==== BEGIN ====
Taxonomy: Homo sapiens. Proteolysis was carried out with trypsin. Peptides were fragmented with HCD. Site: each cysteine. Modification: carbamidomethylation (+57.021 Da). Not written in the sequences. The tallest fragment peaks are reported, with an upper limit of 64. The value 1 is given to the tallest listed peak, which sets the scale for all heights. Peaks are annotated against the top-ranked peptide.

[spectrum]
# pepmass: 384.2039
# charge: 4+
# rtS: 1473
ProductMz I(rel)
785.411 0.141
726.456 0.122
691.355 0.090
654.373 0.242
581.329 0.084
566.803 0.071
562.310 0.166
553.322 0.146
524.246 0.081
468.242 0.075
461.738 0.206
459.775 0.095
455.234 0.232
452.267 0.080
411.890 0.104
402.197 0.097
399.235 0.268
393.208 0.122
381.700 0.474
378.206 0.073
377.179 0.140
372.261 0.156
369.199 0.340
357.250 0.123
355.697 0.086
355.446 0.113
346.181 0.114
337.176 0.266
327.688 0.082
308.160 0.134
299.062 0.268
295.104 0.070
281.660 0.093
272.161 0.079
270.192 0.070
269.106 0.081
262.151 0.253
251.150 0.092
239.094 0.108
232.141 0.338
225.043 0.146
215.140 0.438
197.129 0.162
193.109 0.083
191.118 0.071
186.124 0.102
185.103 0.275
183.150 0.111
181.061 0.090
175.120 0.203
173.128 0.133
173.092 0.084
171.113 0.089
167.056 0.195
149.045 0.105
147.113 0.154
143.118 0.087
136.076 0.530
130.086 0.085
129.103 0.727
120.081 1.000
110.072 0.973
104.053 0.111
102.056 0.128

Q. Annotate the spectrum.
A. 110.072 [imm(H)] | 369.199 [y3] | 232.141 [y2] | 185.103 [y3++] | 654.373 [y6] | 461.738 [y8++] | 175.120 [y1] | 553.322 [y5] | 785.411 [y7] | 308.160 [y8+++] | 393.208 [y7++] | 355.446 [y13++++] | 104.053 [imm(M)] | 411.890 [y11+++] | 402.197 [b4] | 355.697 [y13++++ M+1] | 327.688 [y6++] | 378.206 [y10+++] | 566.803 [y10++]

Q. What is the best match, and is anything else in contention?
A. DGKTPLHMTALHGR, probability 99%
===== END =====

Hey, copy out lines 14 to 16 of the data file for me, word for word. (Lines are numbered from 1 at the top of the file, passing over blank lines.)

553.322 0.146
524.246 0.081
468.242 0.075